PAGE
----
South Carolina residents with modern pickup trucks should know that the Insurance Institute for Highway Safety has been conducting crash tests on these vehicles. Since 2012, it has been conducting small overlap front collision tests for the driver’s side, and it started to test the passenger side in 2017. It turns out that passengers in these pickups are more liable to suffer injury or death than drivers.
Of the 10 two-row pickups that were tested, the Toyota Tundra saw the worst performance, receiving a rating of “poor” from IIHS researchers. When its front-right corner smashes a vehicle or object, the Toyota Tundra struggles to maintain its structure. Compared to other pickups that have seen recent overhauls, the Tundra’s last major redesign was in 2014. This may partly account for its performance.
Five pickups received a rating of “marginal.” Four of these were General Motors products — the Chevrolet Silverado 1500, Chevrolet Colorado, GMC Canyon and GMC Sierra 1500. The other was the Nissan Frontier. Higher than this were two vehicles with “acceptable” performance, the Honda Ridgeline and the Toyota Tacoma. The remaining three pickups, the Ford F-150, Ram 1500 and Nissan Titan, received the highest rating of all, “good.”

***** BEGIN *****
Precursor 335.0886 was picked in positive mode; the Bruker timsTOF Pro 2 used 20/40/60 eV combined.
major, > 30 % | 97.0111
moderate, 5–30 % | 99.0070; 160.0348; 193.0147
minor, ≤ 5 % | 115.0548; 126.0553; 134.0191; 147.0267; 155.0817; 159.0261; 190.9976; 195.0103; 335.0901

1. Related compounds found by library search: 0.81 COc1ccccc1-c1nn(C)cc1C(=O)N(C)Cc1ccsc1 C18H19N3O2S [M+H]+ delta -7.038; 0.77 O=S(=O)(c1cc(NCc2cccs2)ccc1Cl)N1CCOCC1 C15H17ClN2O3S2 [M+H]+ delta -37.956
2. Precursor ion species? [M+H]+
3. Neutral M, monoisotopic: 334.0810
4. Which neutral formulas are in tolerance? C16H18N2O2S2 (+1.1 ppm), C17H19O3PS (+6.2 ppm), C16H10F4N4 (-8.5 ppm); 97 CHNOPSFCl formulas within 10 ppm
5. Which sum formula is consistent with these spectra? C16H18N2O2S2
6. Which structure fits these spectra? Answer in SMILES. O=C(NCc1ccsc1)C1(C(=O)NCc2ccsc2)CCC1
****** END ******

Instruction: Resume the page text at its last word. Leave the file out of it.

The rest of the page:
Driver’s-side safety was “good” for all pickups except the Tundra and Frontier, which both scored “marginal.” This clearly shows the contrast between driver and passenger safety.
Such safety issues can influence the extent of one’s injuries in the event of a car accident. However, passengers who are injured may be able to file claims for medical expenses and other losses. In some cases, a passenger may pursue a claim against both the driver they were with and the driver in the other vehicle. It may be best, however, to speak with a lawyer beforehand.